After World War II, the demand for educated workers accelerated as America's entrepreneurial economy accelerated, during a period in which much of Europe and Asia lay in ruin. The GI Bill helped to meet the demand by subsidizing the college education of returning veterans.
It is important to remember that although the United States had developed its own educated work force over the century to meet demand, it also had benefited from a steady stream of well-educated immigrants, thanks to the opportunities produced by its entrepreneurial culture and political and economic freedom. For example, immigrant scientists played a key role on the Manhattan Project during W.W.II. And after the war, immigrant scientists from Germany played a key role in America's rocket program. Today, the high-tech industry is dependent to a large extent on immigrant scientists and engineers.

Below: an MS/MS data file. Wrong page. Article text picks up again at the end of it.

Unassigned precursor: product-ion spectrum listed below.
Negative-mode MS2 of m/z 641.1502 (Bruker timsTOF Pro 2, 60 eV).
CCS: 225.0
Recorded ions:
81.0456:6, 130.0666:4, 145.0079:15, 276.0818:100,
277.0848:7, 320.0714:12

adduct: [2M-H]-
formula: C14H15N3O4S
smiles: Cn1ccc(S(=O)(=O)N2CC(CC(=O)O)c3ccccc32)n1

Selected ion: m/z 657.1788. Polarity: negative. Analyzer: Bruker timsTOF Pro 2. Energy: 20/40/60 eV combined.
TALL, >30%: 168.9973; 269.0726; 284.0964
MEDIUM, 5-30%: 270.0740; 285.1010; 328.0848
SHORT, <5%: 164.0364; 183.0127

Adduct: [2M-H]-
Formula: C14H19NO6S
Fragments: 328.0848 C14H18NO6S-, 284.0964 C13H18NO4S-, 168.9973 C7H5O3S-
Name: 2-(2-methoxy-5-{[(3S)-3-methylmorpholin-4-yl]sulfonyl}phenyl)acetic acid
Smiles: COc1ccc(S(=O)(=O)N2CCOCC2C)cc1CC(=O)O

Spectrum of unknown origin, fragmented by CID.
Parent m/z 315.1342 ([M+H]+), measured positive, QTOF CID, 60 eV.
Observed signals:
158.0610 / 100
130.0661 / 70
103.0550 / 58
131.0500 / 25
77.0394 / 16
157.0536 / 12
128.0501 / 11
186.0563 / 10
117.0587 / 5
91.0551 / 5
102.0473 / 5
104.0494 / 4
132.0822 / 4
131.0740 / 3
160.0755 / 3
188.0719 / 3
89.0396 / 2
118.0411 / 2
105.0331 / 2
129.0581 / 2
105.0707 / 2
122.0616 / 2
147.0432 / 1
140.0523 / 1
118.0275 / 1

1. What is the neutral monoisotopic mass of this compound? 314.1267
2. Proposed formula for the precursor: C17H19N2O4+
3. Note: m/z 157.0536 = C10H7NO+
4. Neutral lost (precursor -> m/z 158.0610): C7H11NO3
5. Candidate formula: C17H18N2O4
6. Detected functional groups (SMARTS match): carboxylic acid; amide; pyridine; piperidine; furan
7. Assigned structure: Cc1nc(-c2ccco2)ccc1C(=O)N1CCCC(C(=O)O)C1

The United States still has a net brain gain instead of a brain drain. But due to the Internet and other communications technology, American companies are now hiring well-educated foreigners and having them work from their home countries at a fraction of what they would be paid in the United States. For example, companies are establishing research and development campuses, technical call centers and software development facilities in India. If you call the AOL help line, chances are that the technician at the other end with the impeccable English is sitting at a desk in India and earning four dollars an hour.